challenging target to address PKU. Small molecule inhibition of SLC6A19, responsible for kidney reabsorption of Phe back into the bloodstream, offers a promising new approach to reducing plasma Phe levels, the underlying driver of PKU disease. Our clinical candidate for PKU, an inhibitor that acts at a cryptic, allosteric site on SLC6A19, is derived from our RAPID platform and demonstrates the power of our next-generation chemoproteomics technology.
A dysregulated immune system can predispose an individual to infection, increase cancer risk or give rise to inflammation and progressive organ damage when poorly controlled. Despite progress developing novel therapies, the burden of autoimmune and chronic inflammatory conditions remains high. A number of highly validated immune targets that might address this unmet medical need have proven difficult to impact with prior discovery technologies. Our RAPID platform is now bringing these targets within reach.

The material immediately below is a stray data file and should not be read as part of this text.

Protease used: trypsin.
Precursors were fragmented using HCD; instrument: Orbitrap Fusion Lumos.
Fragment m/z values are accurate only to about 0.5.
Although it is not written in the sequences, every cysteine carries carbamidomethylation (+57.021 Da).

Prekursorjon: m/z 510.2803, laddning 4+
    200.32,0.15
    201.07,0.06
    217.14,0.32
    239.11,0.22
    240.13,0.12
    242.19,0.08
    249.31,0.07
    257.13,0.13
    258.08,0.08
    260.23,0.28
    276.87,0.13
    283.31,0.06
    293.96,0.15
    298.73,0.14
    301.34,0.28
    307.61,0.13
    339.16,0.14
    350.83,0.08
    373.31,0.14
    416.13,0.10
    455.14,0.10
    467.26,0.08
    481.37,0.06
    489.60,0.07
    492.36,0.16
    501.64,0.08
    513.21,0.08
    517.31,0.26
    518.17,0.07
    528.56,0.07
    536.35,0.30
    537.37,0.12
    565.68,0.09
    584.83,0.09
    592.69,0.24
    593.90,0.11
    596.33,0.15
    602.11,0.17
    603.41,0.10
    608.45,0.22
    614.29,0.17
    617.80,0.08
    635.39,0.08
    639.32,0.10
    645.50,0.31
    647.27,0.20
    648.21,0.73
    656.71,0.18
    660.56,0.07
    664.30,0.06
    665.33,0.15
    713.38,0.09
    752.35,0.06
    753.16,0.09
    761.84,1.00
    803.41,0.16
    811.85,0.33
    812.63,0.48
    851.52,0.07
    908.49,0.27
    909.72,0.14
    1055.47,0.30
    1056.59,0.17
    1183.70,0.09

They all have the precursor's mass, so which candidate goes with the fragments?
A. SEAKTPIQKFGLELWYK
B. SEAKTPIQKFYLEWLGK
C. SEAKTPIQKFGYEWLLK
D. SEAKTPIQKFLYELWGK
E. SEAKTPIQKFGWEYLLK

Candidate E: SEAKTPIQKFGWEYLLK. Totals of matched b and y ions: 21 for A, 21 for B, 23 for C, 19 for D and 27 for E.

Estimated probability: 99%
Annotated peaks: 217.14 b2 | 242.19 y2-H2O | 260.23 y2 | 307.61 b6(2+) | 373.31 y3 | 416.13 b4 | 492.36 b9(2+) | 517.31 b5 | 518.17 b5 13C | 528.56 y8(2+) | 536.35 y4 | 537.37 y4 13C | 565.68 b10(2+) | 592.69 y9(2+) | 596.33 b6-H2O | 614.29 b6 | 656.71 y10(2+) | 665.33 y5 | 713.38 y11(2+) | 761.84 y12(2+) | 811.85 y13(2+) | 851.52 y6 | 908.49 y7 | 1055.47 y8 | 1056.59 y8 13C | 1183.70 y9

To create the subsequent wave of Jnana’s pipeline in immune-mediated diseases, we are partnering RAPID with proprietary internal capabilities to conduct genetic screens in primary human immune cell pathways and phenotypes to discover new targets for the treatment of autoimmune and inflammatory conditions.
Despite meaningful advances in cancer therapy, there are still many driver mutations and tumor types that are not adequately addressed and large patient populations with significant remaining unmet need. Jnana is applying our RAPID platform to break open previously undruggable, highly validated oncology targets across multiple historically challenging target classes.